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IBM on Big Data

Bridging the IT gap between rising business demands and ageing tools

Interview Enterprises have a problem with data: its volume, velocity and variety is growing at an alarming rate.

Analyst IDC says that there is already more data in the world than there is space to store it, and according to IBM every two days we create as much data as all the data that was created before 2003.

According to The Economist, the US retail giant Wal-Mart, for example, handles more than “one million customer transactions every hour, feeding databases estimated at more than 2.5 petabytes – the equivalent of 167 times the number of books in America’s Library of Congress.”

If enterprises have a problem coping with their own structured data, then the huge volumes of unstructured data they receive has the potential to cause an even bigger headache.

This could be video, or audio, email correspondence, internet traffic, diagnostic or spatial data – a myriad of data types that do not arise from transactional activities or fit into a relational database in a data warehouse.

Mark Thomas, data warehousing Infosphere specialist at IBM Software Group, Australia/NZ, comments: “Organisations know they have to do something with it, but no one is quite sure what they should do or how they should handle it.”

Another fine mess

Earlier this year a MarkLogic survey found that 86 per cent of respondents said that unstructured data is important to their organisation, but only 11 per cent had clear procedures and policies in place for managing unstructured data.

In addition, 80 per cent of respondents know that the amount of unstructured data will rise in the next three years, but only 24 per cent of respondents believe their current infrastructure will be able to manage it.

There is also the odd salmon in there that makes the fishing worthwhile

According to Thomas, IBM’s customers say they often don’t know what should be analysed, and find it prohibitively expensive to integrate large volumes of unstructured data.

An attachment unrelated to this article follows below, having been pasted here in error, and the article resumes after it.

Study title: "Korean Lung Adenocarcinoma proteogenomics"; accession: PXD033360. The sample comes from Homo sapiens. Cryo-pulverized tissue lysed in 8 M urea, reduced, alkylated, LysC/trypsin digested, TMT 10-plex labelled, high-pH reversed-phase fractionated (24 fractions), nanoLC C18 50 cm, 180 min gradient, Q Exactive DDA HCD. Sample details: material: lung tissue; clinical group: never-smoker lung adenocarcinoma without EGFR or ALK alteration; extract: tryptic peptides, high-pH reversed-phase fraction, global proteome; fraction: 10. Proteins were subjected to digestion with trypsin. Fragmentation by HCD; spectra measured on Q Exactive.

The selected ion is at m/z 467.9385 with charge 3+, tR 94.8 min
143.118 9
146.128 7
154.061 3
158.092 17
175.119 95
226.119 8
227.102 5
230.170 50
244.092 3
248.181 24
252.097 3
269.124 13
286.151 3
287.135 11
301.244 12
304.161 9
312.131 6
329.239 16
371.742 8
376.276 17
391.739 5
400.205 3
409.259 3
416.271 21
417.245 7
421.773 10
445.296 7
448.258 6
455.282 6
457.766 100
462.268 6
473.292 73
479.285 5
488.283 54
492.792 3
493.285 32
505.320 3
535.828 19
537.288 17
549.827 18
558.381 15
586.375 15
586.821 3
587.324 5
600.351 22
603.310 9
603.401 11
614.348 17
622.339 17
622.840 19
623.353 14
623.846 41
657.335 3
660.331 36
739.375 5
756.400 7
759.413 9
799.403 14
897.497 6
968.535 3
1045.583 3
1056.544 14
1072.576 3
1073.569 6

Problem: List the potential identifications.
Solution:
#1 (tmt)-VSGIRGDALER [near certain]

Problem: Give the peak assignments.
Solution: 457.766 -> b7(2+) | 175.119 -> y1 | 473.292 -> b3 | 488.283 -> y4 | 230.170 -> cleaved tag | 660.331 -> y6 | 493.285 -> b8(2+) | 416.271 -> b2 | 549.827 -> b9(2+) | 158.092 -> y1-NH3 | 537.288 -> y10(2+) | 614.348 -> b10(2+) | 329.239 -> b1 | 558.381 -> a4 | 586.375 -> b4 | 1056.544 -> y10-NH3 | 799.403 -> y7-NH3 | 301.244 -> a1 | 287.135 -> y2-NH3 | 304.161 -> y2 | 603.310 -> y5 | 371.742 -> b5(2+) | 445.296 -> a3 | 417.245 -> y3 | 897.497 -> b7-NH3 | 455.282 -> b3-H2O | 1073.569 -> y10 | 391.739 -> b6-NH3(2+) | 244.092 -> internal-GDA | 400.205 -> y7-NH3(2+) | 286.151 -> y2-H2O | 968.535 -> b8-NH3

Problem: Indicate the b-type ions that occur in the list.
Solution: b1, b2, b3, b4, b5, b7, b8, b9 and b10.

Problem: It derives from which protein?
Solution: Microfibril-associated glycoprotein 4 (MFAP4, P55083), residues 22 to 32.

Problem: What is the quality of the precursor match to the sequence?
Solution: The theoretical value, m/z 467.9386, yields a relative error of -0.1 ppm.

“An awful lot of unstructured data will prove to be of no value whatsoever – the proverbial red herring. But there is also the odd salmon in there that makes the fishing worthwhile,” he says.

It is unrealistic for organisations to expect to be able to develop fixed infrastructure around unstructured data that doesn’t conform to business requirements and whose business case value has yet to be determined, he says.

Rather what is needed is a flexible Information management foundation that allows organisations to combine their structured and unstructured data, and enable intuitive and statistical analysis to create competitive advantage from a bigger range of data attributes.

The bigger picture

IBM calls this approach Big Insights. It makes use of open-source tools such as Hadoop, as well as IBM technology such as the newly acquired data warehouse appliance Netezza, to deliver a highly robust and flexible data warehouse.

The company aims to create a Big Data platform which can handle the volume of data being created.

“It’s all about extracting value and insight from the vast amount of data available,” says Thomas.

In contrast with a traditional approach, with business users determining what questions to ask and IT structuring the data to answer these questions, IBM’s Big Insights allows for iterative and exploratory analysis on structured and unstructured data.

The idea is for IT to enable creative discovery and business users exploring what questions could be asked, according to Thomas.

“You can’t create something that is based on a business requirement because the business requirement is either unknown or changes so quickly. Twitter or Facebook weren’t really well known even a couple of years ago.

“Our customers tell us they don’t know what we want from unstructured data – and it might not even be the ability to gather and store it for long, but they want the capability to extract value and insight from it and add it to what they already have.”

Winning combination

Most companies still struggle to get the most out of their internal structured data, but there are some shining exceptions, says Thomas, such as government agencies and telcos.

He also cites instances where the marrying of structured and unstructured data can be used to deliver an additional edge

For example, it can be used to combat customer churn: a business can use text analytics to identify word patterns or sentiments from unstructured data to give additional insight to predictive churn modelling.

And real-time sentiment analysis, a currently hot area of research, of political speeches through Twitter could allow a speech to flow in a number of different ways. ®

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